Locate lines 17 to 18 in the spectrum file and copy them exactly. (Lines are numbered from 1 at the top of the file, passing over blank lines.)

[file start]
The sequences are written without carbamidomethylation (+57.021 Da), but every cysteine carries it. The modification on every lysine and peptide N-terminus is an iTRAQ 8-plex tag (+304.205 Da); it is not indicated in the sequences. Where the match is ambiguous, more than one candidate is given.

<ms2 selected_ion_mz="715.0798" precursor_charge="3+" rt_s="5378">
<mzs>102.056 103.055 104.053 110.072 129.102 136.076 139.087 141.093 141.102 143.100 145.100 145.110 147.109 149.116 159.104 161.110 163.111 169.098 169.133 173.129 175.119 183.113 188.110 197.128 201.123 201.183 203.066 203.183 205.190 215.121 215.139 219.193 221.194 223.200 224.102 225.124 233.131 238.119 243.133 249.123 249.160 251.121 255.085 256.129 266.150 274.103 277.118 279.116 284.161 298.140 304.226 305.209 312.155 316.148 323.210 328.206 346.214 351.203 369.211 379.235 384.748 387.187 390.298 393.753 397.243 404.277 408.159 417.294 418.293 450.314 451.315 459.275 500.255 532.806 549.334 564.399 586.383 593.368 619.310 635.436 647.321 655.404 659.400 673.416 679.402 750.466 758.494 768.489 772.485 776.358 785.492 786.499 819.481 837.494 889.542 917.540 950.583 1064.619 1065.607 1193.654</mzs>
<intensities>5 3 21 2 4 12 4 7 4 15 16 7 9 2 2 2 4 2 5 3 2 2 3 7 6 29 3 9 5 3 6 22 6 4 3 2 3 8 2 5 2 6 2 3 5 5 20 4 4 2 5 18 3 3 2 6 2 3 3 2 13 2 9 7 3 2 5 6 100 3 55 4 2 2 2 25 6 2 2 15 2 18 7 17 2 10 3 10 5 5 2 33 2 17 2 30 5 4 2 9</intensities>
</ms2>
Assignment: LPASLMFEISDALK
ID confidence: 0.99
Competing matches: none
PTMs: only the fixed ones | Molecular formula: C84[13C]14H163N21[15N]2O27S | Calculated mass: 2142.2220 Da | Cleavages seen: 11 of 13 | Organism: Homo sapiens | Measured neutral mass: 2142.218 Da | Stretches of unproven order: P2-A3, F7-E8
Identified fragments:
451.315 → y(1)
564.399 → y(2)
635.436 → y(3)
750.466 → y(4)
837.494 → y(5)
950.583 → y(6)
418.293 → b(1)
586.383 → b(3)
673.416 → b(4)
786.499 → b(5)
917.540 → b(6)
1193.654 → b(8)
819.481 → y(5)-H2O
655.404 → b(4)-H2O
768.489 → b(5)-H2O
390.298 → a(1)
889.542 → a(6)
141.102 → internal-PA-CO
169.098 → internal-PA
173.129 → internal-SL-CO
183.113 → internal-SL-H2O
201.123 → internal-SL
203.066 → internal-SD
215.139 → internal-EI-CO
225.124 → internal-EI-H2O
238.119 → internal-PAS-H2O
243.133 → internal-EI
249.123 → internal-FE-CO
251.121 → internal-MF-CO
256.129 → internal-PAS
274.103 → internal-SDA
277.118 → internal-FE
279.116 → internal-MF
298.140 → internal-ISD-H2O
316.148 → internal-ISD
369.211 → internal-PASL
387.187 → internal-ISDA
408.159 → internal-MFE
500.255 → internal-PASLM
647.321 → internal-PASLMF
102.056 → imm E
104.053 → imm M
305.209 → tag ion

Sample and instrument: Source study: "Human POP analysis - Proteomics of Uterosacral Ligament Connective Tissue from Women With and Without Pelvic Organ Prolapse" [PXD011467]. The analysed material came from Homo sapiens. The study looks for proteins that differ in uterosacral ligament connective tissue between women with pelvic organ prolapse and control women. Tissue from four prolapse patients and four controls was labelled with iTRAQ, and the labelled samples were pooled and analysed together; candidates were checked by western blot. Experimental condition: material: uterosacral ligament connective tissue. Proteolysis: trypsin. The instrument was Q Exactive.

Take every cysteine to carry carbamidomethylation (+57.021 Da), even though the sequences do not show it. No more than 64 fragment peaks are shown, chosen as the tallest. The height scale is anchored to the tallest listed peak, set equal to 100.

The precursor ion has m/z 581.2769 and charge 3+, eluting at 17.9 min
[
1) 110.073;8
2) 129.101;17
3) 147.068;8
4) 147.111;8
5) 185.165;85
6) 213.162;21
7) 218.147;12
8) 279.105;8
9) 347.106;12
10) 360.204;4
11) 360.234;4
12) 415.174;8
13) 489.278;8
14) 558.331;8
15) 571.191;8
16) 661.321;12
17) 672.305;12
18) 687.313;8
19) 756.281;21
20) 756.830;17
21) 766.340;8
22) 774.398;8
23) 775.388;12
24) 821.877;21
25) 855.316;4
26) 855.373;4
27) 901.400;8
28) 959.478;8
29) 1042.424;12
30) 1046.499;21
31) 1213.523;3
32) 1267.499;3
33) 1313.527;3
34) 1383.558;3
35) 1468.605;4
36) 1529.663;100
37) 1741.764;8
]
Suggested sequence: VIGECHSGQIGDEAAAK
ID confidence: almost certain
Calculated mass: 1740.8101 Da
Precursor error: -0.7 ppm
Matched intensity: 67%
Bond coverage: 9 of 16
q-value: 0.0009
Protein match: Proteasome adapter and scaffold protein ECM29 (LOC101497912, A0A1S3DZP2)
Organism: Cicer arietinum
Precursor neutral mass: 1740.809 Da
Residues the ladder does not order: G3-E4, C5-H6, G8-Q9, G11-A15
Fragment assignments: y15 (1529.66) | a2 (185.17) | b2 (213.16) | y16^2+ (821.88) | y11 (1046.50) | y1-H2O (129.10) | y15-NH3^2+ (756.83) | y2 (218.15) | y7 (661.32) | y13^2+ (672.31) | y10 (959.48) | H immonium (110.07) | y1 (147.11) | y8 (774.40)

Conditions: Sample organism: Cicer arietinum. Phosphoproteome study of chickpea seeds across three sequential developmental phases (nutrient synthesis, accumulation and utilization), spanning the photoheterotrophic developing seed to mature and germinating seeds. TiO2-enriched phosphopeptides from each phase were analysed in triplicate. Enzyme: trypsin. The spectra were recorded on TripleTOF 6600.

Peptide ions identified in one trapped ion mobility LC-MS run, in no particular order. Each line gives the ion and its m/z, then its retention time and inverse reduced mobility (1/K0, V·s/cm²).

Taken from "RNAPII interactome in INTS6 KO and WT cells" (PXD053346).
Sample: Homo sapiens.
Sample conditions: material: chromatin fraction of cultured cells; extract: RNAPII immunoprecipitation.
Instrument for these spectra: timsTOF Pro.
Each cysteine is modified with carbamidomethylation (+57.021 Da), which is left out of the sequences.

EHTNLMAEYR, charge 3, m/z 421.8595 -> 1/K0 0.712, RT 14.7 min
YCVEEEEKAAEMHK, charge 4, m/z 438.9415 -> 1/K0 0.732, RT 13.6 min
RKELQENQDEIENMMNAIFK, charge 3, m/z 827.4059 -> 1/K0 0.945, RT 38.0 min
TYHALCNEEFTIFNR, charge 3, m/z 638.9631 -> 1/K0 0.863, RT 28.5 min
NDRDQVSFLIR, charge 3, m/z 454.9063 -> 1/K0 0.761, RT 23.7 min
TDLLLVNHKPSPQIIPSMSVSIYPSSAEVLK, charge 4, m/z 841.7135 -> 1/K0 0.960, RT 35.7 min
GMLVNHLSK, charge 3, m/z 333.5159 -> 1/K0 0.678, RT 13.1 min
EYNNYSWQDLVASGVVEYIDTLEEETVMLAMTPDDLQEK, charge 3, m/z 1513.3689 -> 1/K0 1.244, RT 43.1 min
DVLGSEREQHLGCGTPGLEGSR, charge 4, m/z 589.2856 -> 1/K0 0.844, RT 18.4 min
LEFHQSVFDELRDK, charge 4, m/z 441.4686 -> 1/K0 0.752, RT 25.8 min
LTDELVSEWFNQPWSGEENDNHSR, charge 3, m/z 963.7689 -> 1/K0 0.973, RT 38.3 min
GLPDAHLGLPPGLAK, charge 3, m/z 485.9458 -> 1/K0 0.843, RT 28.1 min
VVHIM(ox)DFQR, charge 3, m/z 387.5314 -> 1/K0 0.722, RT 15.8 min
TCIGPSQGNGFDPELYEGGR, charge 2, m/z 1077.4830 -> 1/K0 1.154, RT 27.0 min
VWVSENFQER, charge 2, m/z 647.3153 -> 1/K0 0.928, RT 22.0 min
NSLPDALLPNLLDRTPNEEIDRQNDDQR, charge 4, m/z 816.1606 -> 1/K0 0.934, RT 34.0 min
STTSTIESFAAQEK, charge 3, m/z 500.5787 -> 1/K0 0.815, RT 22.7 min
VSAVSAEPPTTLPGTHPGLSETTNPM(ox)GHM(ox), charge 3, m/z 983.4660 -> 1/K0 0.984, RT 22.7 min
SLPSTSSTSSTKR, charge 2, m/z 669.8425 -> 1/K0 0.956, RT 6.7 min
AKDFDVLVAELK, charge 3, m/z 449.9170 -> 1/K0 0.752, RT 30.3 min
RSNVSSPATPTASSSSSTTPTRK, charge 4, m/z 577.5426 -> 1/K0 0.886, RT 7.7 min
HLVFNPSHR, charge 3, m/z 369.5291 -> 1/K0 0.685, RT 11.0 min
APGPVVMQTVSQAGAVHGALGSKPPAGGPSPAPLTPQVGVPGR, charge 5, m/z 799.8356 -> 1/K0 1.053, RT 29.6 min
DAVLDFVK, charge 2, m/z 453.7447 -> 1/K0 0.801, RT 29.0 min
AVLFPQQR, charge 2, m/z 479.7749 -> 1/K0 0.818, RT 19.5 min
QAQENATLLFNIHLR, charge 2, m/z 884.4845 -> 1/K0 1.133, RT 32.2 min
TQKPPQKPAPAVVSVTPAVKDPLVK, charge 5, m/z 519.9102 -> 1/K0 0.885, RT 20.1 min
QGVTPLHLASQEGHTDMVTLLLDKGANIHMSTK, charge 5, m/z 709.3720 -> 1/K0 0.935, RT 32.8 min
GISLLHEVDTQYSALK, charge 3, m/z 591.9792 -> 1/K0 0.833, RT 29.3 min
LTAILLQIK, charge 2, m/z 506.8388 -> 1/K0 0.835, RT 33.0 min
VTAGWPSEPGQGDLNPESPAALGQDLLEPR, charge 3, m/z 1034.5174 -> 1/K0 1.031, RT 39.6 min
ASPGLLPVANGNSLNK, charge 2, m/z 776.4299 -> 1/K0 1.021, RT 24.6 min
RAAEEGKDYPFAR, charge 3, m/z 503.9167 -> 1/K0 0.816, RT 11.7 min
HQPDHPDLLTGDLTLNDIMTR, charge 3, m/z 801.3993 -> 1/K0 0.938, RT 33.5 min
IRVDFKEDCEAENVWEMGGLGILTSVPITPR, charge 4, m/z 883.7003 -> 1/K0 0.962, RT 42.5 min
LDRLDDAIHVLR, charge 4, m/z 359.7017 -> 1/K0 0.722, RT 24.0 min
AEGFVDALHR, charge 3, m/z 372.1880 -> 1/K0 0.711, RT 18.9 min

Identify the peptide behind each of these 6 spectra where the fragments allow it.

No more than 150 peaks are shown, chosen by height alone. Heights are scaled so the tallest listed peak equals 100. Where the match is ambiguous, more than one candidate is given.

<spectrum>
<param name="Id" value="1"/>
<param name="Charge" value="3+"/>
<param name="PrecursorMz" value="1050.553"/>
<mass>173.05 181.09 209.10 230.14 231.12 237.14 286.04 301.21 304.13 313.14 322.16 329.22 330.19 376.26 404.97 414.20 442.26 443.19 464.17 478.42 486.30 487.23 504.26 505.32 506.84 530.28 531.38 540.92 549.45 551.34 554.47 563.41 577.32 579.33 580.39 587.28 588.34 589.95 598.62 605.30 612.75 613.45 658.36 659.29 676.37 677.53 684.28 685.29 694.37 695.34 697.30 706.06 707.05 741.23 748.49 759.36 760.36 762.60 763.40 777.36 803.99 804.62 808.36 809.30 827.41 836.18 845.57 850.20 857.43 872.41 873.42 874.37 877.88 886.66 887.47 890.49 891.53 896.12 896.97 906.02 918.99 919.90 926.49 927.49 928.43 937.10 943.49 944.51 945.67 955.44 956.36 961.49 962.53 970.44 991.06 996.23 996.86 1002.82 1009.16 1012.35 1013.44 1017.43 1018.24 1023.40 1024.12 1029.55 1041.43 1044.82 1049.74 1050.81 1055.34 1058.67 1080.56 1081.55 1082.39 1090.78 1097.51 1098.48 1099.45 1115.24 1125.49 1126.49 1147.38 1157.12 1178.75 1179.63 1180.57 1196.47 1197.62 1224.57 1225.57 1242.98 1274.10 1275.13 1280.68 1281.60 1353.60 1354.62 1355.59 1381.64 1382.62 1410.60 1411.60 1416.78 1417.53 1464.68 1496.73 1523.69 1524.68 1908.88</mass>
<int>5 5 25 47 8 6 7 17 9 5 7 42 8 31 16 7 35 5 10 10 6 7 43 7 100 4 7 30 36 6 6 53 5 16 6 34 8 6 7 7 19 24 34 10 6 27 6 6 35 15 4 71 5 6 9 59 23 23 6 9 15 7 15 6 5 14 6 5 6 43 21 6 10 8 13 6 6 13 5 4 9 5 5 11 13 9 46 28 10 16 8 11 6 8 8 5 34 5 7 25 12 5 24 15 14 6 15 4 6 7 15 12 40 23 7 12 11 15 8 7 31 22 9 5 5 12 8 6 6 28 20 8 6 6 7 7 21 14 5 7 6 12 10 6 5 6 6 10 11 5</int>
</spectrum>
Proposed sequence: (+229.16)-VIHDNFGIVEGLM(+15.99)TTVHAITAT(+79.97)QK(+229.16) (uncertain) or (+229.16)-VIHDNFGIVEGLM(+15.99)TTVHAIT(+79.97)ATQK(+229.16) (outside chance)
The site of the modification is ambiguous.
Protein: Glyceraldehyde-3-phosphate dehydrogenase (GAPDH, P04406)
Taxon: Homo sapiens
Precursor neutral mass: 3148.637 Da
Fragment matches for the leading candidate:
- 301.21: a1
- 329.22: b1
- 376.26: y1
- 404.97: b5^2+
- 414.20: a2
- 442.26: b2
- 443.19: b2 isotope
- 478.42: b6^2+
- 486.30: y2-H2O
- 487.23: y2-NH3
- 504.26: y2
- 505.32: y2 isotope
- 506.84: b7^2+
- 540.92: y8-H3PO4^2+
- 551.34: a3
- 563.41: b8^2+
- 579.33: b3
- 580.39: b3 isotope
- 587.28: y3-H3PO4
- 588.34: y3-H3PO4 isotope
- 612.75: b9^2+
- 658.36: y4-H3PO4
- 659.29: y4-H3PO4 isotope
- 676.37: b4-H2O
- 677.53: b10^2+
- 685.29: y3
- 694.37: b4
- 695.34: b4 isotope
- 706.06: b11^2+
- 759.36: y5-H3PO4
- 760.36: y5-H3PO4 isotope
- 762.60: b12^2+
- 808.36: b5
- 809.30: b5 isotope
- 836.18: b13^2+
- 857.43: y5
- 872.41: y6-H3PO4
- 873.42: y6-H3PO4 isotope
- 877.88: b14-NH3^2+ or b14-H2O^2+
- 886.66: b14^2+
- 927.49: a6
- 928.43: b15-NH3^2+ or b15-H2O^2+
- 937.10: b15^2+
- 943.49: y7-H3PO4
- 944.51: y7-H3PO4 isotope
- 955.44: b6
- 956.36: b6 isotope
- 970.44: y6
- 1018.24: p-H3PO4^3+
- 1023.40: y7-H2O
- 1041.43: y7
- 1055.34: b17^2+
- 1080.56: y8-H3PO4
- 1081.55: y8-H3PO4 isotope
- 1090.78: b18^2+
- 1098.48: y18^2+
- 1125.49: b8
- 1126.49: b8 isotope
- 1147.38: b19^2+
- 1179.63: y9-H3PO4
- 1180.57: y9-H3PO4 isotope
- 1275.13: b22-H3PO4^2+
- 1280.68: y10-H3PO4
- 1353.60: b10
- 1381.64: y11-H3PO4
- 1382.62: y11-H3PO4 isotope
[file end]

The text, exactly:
418.293 → b(1)
586.383 → b(3)